I am the child’s grandparent. Can I get custody or visitation of the child?
It depends on various factors. We suggest talking to an attorney for advice on your situation. Go to our MA Finding a Lawyer for free and paid legal referrals.
Grandparents may seek custody (temporary or permanent) of their grandchild if they believe that the child is at risk living with their parents. In order to gain custody, the grandparents need to:
- get permission from the parents to take custody; OR
- prove to a court that the parents are not fit to care for their child1 (which can be difficult to do).
If the parents are both alive, married, and living together, and refuse to let the grandparents visit with the child, the grandparents cannot ask for a visitation order from the court. Grandparents can ask the court to order visitation only under the following circumstances:
- The parents are divorced or separated; OR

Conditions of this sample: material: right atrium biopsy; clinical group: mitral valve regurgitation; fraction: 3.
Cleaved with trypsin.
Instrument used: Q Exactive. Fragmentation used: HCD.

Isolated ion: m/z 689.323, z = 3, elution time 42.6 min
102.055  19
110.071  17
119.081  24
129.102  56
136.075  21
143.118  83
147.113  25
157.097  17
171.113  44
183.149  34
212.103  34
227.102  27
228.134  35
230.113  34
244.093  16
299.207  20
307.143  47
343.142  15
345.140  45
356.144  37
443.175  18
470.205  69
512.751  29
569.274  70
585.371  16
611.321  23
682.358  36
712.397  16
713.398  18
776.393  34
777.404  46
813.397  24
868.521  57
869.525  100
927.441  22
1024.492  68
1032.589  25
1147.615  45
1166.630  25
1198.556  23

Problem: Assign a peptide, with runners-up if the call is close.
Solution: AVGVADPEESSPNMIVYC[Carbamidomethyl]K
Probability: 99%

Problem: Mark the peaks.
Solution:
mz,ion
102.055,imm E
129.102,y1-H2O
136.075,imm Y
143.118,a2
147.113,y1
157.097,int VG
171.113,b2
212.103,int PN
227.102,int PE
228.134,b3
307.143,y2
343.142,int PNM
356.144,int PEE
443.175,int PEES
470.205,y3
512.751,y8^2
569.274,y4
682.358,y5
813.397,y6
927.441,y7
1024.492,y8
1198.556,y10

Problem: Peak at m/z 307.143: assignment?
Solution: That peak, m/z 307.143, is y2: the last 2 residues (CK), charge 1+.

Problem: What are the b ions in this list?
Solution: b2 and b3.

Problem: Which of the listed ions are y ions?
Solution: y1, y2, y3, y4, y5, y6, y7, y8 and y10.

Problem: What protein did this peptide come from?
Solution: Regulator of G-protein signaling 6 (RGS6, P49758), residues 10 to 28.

- The parents are unmarried and living apart; (paternity must be established if the paternal grandparents are seeking visitation); OR
- One or both parents are dead.2
In order to get visitation from the court, the grandparents must show that not being able to visit with the child will cause the child significant harm, and in particular, will hurt the child’s health, safety, or welfare.3 The grandparents must also show that visitation would be in the child’s best interests.2
1 See Page v. Page, 107 N.E.2d 21 (Mass. 1952); In re Adoption of Carlott, 884 N.E.2d 550, 2008 WL 920074 (Mass.App.Ct.)
2 M.G.L.A. 119 § 39D
3 See Blixt v. Blixt, 774 N.E.2d.1052 (Mass. 2002)